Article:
View Full Version : 'Phroggy’ unit celebrates forty years

07-29-04, 06:46 AM
'Phroggy’ unit celebrates forty years
Submitted by: MCAS New River
Story Identification #: 2004728141610
Story by Lance Cpl. Jeffrey A. Everitt

MARINE CORPS AIR STATION NEW RIVER, N.C. (July 16, 2004) -- The 40th anniversary of the CH-46 Sea Knight helicopter, or "phrog" as it is known to many, as celebrated here at a ceremony July 16.

In attendance were some of the major players in Marine aviation and some Station members, along with Patrick M. Shanahan, vice president/general manager of Rotorcraft Systems of Boeing Co.

They included Lt. Gen. Michael A. Hough, deputy commandant for aviation; retired Lt. Gen. Fred McCorkle, former deputy commandant for avia tion; Maj. Gen. Robert M. Flanagan, commander, Marine Corps Air Bases Eastern Area/commanding general, MCAS Cherry Point; retired Maj. Gen.
Thomas A. Braaten, commander, MCABE/CG MCAS Cherry Point; retired Brig. Gen. Guy M. Vander Linden, deputy chief of staff, programs and resources; Col. Thomas M. Murray, commanding officer, Marine Aircraft Group-26; and Lt. Col. Mitchell A. Bauman, program manager, Naval Air
Systems Command H-46 Program Office.

Shanahan was one of the speakers and said he was honored to speak at the Sea Knight's 40th anniversary ceremony in the presence of so many Marines who have flown and maintained the
venerable Sea Knight.

"Generations of Marines have operated CH-46s in countless combat and combat support missions and have saved countless lives in humanitarian missions literally around the globe," he
said. "Boeing and the Corps have worked together on CH-46s for more than 40 years, a measurable segment of Marine history.

"On July 10, 1964, the first CH-46A arrived (at Marine Medium Helicopter Squadron-265) in New River. This marked the beginning of the 40-year legacy we are celebrating today; forty
years in which Sea Knights have been an integral part of the Corps. The Sea Knight incorporated new and improved helicopter technologies such as tandem rotors, light-weight twin-turbine engines, a cargo ramp, a sixty-second automatic blade folding system to improve shipboard operations and a 40-knot increase in air speed over earlier helicopters."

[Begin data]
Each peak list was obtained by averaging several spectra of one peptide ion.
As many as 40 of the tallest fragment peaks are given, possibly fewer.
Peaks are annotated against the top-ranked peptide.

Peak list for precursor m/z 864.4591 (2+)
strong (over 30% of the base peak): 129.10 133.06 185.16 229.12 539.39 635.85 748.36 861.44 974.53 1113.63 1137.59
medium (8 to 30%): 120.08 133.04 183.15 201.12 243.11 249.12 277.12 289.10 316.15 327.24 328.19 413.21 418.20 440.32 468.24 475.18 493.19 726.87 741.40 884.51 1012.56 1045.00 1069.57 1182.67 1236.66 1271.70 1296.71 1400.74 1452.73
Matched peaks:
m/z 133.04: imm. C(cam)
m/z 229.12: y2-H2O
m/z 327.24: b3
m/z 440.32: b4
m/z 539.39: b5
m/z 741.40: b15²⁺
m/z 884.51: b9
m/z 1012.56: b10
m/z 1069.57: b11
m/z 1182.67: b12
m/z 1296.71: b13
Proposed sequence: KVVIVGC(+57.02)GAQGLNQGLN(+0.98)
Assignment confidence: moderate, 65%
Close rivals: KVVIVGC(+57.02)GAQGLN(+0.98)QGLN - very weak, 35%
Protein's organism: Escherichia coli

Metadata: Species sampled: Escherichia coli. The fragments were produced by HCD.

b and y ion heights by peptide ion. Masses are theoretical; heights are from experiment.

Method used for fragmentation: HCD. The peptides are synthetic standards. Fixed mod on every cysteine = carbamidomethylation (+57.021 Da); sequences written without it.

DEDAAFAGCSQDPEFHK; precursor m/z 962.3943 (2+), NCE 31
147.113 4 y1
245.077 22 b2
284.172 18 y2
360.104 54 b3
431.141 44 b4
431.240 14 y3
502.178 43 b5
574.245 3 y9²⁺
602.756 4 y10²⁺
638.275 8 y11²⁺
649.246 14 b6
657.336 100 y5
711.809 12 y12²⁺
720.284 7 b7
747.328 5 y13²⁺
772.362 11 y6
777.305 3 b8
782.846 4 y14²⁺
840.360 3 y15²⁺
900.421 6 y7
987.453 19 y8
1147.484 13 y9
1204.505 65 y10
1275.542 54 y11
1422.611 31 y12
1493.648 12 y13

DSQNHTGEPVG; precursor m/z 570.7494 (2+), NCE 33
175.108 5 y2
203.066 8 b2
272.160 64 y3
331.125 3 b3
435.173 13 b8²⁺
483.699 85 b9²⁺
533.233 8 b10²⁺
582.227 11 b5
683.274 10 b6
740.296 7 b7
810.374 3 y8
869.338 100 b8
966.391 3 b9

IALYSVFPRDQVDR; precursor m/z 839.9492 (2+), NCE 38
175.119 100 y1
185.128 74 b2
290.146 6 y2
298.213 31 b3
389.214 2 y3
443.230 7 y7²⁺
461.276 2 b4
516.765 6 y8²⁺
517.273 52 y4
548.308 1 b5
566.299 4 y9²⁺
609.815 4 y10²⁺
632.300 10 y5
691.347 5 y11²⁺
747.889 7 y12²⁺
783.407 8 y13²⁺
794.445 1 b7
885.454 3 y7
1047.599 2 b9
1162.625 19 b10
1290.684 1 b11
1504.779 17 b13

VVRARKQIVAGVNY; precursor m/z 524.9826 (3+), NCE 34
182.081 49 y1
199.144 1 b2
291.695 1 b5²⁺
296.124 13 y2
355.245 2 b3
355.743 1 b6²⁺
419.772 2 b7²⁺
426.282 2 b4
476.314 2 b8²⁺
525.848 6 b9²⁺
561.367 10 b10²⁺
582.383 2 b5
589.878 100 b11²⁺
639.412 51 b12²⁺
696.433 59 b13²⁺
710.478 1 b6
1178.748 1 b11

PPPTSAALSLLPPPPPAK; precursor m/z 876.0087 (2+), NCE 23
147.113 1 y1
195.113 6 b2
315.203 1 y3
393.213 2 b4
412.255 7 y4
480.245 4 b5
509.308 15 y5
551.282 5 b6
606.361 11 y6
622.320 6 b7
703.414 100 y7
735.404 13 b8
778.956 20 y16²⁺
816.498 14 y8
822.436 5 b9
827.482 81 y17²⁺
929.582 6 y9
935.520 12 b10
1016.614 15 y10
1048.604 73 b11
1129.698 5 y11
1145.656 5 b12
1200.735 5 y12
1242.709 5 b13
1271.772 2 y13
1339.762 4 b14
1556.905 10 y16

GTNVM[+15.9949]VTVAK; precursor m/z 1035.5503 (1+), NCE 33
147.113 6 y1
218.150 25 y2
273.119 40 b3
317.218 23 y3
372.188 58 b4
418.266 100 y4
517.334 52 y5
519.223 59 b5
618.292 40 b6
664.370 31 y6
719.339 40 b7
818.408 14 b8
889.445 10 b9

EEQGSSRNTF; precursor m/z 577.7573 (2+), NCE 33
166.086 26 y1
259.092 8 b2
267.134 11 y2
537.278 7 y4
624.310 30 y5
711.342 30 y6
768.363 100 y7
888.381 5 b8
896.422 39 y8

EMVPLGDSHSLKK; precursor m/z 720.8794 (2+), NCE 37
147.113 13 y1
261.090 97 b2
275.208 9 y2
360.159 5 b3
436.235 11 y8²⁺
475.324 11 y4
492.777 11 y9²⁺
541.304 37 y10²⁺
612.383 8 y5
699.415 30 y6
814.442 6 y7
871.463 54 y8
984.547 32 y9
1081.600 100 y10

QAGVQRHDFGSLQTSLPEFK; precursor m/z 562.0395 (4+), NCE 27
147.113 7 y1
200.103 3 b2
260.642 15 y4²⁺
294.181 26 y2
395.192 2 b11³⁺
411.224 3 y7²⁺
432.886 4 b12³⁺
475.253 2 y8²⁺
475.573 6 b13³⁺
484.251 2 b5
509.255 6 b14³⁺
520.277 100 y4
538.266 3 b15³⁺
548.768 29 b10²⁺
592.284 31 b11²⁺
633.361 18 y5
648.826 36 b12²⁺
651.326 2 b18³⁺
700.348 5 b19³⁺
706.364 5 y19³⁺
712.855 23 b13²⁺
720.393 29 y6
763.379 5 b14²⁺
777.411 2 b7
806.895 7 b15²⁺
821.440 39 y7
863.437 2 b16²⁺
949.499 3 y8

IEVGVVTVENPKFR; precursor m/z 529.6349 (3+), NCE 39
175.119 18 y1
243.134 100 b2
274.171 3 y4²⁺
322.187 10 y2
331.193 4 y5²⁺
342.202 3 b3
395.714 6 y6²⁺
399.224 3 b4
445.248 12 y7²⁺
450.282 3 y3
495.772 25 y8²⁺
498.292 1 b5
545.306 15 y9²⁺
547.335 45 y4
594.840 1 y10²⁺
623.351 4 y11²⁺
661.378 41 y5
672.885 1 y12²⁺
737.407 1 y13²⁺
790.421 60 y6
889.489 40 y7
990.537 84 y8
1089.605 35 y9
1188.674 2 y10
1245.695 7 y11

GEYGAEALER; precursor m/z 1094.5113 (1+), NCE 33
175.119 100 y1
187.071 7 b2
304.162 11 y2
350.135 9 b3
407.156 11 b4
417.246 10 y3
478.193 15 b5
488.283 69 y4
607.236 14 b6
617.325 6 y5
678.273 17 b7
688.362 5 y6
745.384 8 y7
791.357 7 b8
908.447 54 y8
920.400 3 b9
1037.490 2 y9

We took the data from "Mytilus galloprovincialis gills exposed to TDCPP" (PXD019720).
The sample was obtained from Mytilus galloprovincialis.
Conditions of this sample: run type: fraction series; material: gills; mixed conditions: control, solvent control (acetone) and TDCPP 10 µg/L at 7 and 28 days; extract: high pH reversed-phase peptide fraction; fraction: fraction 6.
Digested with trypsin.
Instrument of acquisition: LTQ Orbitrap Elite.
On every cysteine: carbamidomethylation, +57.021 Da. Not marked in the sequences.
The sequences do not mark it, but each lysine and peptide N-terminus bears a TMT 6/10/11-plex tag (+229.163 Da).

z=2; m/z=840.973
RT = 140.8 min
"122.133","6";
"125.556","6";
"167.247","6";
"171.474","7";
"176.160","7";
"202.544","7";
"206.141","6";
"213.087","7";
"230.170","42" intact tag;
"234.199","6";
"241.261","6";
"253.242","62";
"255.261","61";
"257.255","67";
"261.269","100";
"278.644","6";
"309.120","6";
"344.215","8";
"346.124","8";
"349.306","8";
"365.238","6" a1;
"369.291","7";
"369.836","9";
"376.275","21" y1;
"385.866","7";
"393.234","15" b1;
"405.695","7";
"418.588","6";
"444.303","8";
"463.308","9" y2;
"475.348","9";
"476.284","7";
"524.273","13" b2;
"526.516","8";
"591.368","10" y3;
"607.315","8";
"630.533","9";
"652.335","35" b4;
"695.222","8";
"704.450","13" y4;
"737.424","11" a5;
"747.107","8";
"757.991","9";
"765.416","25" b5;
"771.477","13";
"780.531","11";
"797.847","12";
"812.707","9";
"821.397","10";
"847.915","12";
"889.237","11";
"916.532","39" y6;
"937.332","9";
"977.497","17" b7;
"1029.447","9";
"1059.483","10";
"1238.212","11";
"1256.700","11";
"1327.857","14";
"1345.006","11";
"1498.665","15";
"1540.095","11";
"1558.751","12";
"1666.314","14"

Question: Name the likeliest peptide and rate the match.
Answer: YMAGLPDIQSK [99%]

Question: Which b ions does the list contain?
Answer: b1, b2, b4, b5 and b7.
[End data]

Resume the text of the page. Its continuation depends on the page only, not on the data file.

Another "phrogologist" elaborated on the helicopter's inception. "The aircraft was introduced on a rapid-fire basis with peak transition in 1967, when the Marine Corps was starting up a new
squadron every 60 days," said Bill Janning, field operations manager with Boeing Co., originally from Duncan, Okla.

The Sea Knight was first used by the Marine Corps in Vietnam as a medium lift aircraft and has served the Marines in every clime and place since then.

"The CH-46 has been in essentially every combat mission in the last 40 years," added Janning.

Some of these places and operations include Vietnam; Grenada; Beirut, Lebanon; Desert Shield; Desert Storm; Bosnia; Somalia; Haiti; Rwanda; Enduring Freedom and Iraqi Freedom.

The "phrog" has gone through some changes during the forty years since it was introduced to the Marine Corps.

"The CH-46 has evolved from the A model to the E through a series of improvements," Janning said.

One of these improvements was the installation of guns and armor for a safer more protected flight.

The current CH-46E was created after a conversion program that started in 1975 and ended in 1983.

"This has resulted in the best operational readiness and the safest, most reliable helicopter the Navy/Marine Corps has today," concluded Janning.


Lt. Gen. Michael A. Hough, deputy commandant for aviation, speaks to families and personnel about the CH-46 and its 40 years of service to the Marine Corps. Photo by: Lance Cpl. Jeffrey A. Everitt